Microsoft's Office may be the go-to productivity suite in the business world, but there's apparently plenty of room out there for challengers to thrive: On Thursday, the Apache Software Foundation announced that the Apache OpenOffice suite has been downloaded a whopping 100 million times.
OpenOffice offers free and open-source document, spreadsheet, presentation, vector graphics, and database creation tools, along with a mathematical formula editor. More than 750 extensions and over 2,800 templates are available for the productivity suite at SourceForge.
Apache OpenOffice was born out of the ashes of the iconic OpenOffice.org. Oracle donated the OpenOffice code and trademark to the Apache Incubator in 2011. OpenOffice became an Apache top-level project in late 2012.
"I'm extremely pleased to see us reach this major milestone in less than two years," Andrea Pescetti, vice president of Apache OpenOffice, said in a blog post announcing the milestone. "This is a testament to our community volunteers: the hundreds of talented individuals who make Apache OpenOffice what it is, who write the code, test for bugs, translate the user interface, write documentation, answer user questions, and manage our servers. We remain committed to offering the successful combination of reliability and innovation that so many users appreciate."
PCWorld found the suite to be a somewhat quirky yet completely viable Microsoft Office alternative when we reviewed OpenOffice 4.0 last September, and hey, you can't beat the price. But it's not the only open-source Office alternative in town.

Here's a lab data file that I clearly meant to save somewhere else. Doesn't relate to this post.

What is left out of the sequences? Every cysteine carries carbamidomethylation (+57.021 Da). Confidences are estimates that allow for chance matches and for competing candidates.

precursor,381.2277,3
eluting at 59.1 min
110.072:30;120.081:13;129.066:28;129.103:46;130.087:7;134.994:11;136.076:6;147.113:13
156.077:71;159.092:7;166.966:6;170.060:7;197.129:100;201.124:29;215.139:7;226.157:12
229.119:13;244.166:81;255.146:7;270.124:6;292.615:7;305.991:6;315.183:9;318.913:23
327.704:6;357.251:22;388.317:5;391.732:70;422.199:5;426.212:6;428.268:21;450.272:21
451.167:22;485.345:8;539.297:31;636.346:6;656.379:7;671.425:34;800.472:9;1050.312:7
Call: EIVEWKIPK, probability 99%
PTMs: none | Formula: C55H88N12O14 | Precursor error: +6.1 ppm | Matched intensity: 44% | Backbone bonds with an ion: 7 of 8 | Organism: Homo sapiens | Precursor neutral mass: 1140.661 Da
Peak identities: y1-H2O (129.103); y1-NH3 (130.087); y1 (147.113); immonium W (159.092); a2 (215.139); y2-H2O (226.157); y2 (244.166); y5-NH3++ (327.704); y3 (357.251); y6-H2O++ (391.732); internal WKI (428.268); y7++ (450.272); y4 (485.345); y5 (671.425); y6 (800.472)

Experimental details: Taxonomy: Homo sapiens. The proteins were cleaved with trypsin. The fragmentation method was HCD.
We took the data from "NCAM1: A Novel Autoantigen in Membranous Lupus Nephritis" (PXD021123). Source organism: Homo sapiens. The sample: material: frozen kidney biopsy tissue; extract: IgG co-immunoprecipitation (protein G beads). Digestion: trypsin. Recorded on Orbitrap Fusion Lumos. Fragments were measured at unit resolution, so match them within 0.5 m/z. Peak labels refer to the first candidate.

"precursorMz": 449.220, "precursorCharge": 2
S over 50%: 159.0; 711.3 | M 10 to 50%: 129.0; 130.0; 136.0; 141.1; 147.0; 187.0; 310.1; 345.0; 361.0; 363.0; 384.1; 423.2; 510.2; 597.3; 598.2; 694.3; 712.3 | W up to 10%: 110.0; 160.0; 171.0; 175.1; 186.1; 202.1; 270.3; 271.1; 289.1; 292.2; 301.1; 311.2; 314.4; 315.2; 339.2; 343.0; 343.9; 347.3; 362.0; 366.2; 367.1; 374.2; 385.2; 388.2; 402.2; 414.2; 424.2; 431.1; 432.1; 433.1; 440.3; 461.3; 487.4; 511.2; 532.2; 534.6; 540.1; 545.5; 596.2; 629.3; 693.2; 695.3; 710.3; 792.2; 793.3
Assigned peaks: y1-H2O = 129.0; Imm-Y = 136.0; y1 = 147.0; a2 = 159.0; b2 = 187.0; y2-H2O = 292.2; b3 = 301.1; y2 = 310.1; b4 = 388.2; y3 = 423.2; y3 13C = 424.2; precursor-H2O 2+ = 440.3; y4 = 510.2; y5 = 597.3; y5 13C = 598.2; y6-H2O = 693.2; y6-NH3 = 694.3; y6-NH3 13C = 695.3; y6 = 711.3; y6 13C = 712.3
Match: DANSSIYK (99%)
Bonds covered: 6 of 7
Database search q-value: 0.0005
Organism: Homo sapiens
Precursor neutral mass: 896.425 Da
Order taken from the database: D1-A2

Before OpenOffice.org was donated to the Apache Software Foundation, the open-source community feared for the project's future under Oracle. LibreOffice — another full-fledged, fully open, and downright wonderful productivity suite — was forked from OpenOffice and is considered by many to be the true continuation of the OpenOffice.org project, complete with the same core features as OpenOffice. Since its release, LibreOffice has become the default productivity installation of choice for a number of Linux distributions, including Ubuntu, Debian, and Fedora.
Considering LibreOffice's success and widespread community admiration, Apache OpenOffice's 100 million downloads in less than two years seems even more impressive. No matter which open-source suite you prefer, one thing's for certain: Microsoft Office may be the gorilla in the room, but productivity buffs don't have to break the bank to get things done. LibreOffice and OpenOffice both rock.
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